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|Title:||Metamemory in multiple sclerosis|
|Authors:||Harries, P;De Souza, LH;Claffey, Austin M|
|Keywords:||Rehabilitation;Metacognition;Structural Equation Modelling (SEM);Neuropsychology;Memory|
|Publisher:||Brunel University School of Health Sciences and Social Care PhD Theses|
|Description:||This thesis was submitted for the degree of Doctor of Philosophy and awarded by Brunel University.|
The concept of metamemory proposes that supplementary to typically measured memory abilities, memory monitoring and control processes are used to optimise learning. Accurate memory monitoring appears to be underpinned by a range of cognitive, and possibly affective, contributions. In populations with these deficits, metamemory has been shown to be impaired. In Multiple Sclerosis (MS), only a limited metamemory literature exists, surprising given that MS is a leading cause of disability among people of working age, and cognitive and mood disorder is common. Using structural equation modelling, this study of 100 people with MS explored factors contributing to performance on episodic Judgment of Learning, Retrospective Confidence and Feeling of Knowing. Given its negative influence on cognitive domains in MS, the impact of information processing deficits on metamemory was also investigated. Finally, memory self-report, a frequently used clinical indicator of memory functioning, was assessed. Findings suggest that memory complaint is associated with mood, and is unrelated to tested memory. Second, Retrospective Confidence Judgments were predictive of memory performance, even in the presence of memory impairment. Third, an unusual finding of maintained underconfidence at delay was observed in the Judgment of Learning task. Finally, Feeling of Knowing judgments related to executive, but not to memory ability. A novel finding in respect of this judgment was of processing speed relating negatively to accuracy, in the context of executive dysfunction. This suggests that some top-down direction of processing resources may be a factor in supporting accuracy, rather than the speed at which information is processed. Of all the task-based judgments, accuracy in this judgment was the only one with a reliable association with mood. Faster processing speed, executive dysfunction and least depression symptomatology related to low accuracy, perhaps typifying a profile of disinhibition seen in MS, characterised by poorly constrained processing and apparently elevated mood.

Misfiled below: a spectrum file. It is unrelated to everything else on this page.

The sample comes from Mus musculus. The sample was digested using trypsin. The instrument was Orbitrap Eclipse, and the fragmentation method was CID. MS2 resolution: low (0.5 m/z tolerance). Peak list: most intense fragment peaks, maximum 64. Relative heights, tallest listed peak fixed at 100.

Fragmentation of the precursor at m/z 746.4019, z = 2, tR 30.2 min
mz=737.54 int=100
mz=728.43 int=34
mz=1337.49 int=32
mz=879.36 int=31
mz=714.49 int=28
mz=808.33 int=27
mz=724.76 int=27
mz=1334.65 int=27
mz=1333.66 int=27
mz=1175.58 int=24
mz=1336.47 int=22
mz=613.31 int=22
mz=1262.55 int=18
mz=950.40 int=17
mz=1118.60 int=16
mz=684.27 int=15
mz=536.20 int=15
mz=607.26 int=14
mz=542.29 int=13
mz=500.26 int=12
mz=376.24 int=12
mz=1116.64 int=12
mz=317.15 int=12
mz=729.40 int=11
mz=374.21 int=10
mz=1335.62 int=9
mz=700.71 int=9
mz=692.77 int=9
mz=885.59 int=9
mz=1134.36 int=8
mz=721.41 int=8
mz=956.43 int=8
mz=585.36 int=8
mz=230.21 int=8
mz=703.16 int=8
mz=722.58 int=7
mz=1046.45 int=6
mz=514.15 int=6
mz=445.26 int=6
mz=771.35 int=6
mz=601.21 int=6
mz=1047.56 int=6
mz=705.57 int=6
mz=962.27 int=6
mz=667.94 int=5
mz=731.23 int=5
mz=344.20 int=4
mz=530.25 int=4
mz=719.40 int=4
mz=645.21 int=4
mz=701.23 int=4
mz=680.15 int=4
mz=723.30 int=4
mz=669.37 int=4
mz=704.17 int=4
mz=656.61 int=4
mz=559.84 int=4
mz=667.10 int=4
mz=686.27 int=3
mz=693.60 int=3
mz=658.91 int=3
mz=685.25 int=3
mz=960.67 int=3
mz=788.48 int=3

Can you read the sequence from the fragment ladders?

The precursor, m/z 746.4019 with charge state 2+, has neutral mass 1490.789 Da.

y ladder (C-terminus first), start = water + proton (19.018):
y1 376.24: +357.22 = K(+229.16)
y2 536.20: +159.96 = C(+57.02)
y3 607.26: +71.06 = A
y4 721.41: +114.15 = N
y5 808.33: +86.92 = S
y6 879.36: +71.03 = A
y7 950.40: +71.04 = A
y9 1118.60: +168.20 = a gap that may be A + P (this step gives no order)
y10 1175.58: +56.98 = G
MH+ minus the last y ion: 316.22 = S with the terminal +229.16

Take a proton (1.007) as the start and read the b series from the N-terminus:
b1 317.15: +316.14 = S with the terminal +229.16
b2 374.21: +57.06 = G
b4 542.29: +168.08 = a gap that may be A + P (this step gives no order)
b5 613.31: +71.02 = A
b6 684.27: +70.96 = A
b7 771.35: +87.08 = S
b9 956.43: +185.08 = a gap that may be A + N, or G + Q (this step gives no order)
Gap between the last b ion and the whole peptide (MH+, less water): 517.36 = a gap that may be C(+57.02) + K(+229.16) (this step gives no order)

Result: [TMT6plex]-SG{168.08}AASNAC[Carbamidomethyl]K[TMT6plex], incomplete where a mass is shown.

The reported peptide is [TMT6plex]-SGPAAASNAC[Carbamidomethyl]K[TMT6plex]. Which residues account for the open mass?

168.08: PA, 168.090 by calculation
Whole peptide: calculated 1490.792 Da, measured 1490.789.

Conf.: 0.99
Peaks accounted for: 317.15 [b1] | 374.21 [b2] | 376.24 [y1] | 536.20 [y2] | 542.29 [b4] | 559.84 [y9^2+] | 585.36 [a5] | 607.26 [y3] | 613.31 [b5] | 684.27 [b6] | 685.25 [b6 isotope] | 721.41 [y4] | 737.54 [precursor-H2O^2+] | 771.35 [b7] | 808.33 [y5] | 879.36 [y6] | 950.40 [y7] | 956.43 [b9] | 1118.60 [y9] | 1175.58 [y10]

|Appears in Collections:||Dept of Clinical Sciences Theses|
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